Many young people seek summer jobs to gain valuable workforce experience and have a safe, productive way to spend their summer months when they are out of school. But youth summer employment rates — like youth employment more generally — have fallen dramatically over the past few decades. Research has shown that summer employment is higher among teens from wealthy families than teens from poor families, and that White youth are significantly more likely to find summer jobs than young people of color: summer employment among 16- to 19-year-olds Whites was about 34 percent in 2015, compared with 19 percent for their Black peers.
For low-income teens and youth of color, municipal jobs programs can be an important bridge to summer work experience. Summer youth employment programs create opportunities for paid summer employment for youth within a specified age range, usually for a period of four to eight weeks. These programs provide subsidized wages for young people who work at selected employers during the summer, and often integrate other supports. Participants may work in a variety of entry-level jobs for employers including government agencies, hospitals, summer camps, nonprofit retail companies, and other small businesses. Summer employment programs are not proven to positively impact future employment, earnings, or academic achievement, but they can give young people opportunities to develop work experience, soft skills, and professional relationships that can help them transition into longer-term employment — which may be especially important for low-income youth and young people of color who do not have access to the same networks and social capital as their affluent White counterparts.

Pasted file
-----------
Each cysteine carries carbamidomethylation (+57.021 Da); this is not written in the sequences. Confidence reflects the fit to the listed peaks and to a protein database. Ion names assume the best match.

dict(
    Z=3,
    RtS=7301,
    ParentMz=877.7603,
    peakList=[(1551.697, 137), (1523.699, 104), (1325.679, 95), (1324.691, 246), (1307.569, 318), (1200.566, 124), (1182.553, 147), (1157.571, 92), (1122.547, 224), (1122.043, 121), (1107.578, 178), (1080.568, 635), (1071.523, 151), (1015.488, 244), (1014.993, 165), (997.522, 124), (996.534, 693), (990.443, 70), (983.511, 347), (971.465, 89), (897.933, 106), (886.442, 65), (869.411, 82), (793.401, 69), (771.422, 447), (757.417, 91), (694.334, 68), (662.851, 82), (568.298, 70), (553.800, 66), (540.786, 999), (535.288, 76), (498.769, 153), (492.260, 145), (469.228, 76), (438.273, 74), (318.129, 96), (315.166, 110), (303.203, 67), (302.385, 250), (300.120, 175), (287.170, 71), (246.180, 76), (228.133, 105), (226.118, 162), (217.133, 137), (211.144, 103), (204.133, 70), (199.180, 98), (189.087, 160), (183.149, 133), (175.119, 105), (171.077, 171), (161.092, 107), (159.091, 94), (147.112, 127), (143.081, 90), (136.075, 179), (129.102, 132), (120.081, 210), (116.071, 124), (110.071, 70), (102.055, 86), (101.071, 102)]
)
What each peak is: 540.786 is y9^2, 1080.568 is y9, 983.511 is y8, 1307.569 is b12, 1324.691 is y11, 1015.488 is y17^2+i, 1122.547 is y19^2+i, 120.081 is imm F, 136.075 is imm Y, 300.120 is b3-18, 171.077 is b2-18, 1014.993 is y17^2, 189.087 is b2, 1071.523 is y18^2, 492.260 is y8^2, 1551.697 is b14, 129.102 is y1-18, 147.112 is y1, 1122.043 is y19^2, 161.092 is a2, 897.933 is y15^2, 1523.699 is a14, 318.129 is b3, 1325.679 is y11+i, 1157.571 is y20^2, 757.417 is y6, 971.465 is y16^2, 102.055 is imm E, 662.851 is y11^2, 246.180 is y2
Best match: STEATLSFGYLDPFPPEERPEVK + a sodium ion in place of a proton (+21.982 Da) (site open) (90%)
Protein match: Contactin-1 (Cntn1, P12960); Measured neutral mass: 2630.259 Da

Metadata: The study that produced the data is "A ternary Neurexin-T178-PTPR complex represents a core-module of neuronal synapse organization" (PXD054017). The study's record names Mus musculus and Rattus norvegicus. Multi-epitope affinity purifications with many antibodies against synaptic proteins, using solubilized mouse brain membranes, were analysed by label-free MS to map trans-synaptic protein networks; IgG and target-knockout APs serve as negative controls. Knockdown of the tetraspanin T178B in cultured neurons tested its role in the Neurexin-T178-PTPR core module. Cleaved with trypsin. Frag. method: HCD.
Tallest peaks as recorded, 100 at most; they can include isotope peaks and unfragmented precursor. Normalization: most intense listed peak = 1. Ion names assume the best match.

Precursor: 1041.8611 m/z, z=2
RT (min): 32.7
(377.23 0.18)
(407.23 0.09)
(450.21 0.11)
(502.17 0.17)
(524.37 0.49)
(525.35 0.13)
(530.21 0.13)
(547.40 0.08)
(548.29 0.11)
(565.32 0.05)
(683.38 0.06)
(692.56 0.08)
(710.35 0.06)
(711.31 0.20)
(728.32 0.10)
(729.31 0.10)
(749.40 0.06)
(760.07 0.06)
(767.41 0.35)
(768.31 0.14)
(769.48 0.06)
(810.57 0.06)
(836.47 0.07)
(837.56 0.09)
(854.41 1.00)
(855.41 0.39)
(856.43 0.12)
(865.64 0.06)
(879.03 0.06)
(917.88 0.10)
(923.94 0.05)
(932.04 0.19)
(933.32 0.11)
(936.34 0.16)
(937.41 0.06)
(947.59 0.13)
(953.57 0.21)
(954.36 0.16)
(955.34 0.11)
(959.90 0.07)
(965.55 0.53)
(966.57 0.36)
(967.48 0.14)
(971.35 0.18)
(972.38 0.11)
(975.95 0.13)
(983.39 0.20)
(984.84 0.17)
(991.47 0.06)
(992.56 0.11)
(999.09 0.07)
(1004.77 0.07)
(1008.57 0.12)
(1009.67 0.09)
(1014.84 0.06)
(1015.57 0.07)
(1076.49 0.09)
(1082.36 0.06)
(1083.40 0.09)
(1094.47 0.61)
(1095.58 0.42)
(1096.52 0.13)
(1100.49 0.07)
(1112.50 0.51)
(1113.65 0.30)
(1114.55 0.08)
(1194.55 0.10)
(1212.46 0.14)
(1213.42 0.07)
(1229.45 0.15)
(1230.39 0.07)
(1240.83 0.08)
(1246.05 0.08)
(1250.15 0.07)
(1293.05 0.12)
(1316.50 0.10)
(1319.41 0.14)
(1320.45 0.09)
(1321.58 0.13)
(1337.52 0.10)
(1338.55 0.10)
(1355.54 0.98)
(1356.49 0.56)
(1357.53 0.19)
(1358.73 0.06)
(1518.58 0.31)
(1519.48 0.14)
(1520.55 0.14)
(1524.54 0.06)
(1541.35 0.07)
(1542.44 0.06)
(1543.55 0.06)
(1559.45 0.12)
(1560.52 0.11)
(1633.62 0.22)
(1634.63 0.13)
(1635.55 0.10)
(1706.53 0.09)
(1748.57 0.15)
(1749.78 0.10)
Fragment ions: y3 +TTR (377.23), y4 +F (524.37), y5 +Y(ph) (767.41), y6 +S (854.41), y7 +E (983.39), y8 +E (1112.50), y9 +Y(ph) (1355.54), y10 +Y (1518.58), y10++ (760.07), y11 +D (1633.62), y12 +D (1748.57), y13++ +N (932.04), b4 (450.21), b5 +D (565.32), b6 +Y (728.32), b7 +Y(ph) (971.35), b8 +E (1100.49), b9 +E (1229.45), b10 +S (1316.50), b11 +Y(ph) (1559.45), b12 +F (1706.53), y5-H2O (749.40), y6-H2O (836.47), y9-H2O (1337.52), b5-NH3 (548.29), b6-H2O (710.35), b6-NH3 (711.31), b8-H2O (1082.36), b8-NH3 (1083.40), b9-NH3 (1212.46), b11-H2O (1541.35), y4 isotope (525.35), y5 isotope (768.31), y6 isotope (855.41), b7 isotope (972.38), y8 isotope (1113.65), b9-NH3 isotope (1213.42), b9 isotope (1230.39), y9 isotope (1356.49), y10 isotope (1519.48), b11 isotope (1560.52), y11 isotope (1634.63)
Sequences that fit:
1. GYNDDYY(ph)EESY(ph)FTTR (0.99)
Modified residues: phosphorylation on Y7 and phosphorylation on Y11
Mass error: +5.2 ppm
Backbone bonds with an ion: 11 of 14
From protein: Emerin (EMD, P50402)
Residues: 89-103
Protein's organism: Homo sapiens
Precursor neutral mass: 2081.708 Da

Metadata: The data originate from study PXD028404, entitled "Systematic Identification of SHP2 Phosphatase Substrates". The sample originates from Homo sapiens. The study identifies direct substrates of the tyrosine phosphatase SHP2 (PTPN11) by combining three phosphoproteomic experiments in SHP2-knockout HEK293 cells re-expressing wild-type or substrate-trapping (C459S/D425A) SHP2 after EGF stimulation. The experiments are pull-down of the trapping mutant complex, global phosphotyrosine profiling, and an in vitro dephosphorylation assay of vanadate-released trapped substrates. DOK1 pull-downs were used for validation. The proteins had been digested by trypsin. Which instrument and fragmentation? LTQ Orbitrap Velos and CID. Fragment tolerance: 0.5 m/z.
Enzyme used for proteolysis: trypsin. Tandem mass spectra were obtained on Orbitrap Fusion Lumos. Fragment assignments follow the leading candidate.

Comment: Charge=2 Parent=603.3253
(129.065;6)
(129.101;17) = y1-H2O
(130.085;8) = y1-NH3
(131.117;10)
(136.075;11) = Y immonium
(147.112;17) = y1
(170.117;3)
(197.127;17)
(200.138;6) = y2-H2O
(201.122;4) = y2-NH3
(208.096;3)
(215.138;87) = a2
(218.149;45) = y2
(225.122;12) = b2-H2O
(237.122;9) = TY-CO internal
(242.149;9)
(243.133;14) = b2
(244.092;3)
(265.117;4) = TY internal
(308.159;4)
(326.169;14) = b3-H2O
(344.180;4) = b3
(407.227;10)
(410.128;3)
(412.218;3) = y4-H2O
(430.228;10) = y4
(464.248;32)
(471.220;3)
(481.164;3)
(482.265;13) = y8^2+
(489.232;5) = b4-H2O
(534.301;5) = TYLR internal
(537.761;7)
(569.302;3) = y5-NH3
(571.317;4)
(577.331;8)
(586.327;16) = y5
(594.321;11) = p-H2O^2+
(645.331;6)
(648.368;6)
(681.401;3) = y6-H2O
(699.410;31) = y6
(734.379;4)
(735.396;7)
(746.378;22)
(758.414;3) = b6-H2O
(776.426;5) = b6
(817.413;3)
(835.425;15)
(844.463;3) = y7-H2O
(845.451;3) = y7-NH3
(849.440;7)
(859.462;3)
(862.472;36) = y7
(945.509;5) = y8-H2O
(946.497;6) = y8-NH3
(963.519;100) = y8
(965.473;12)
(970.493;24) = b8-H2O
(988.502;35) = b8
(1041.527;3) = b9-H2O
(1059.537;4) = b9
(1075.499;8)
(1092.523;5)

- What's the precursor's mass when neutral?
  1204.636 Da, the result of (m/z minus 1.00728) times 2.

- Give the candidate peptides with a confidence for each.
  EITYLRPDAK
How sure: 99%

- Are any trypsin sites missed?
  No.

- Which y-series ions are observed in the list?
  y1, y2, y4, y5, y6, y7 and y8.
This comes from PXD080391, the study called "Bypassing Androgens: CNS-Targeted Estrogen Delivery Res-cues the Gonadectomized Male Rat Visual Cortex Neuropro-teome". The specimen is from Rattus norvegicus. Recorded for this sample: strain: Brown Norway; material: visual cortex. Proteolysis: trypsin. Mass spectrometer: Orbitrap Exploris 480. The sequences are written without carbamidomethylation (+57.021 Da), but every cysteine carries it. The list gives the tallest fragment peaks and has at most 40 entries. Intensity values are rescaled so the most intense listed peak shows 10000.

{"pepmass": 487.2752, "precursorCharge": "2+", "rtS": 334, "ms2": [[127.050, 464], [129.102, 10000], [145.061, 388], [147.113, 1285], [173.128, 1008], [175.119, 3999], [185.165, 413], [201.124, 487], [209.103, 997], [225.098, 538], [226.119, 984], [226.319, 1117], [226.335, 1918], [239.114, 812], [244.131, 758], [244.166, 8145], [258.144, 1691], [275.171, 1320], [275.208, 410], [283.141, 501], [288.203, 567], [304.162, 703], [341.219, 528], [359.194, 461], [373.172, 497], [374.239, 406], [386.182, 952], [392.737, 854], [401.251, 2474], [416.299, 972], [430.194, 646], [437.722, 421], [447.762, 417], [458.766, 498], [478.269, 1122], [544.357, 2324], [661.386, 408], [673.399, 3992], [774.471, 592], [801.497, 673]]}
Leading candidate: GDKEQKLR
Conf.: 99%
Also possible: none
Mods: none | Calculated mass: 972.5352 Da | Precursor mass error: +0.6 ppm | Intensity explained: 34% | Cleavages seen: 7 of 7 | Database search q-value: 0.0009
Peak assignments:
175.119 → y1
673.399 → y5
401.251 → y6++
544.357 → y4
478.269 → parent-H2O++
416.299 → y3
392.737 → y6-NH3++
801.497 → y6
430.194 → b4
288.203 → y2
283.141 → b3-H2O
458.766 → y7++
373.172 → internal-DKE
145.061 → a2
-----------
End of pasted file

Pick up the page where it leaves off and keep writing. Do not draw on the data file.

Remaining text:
Summer youth employment programs can help young people build financial capability at the critical moment of earning their first paychecks. Research shows that a low-income child with a savings account in their own name is four times more likely to complete college. In addition to workforce skills, summer youth employment programs can offer financial education and a safe infrastructure for young people to learn how to save and avoid high-cost, predatory financial services such as payday lenders and check-cashing services.
In addition to the PolicyLink resources listed on the right, see the Brookings Institution and Federal Reserve Bank of Boston for more resources on summer youth employment.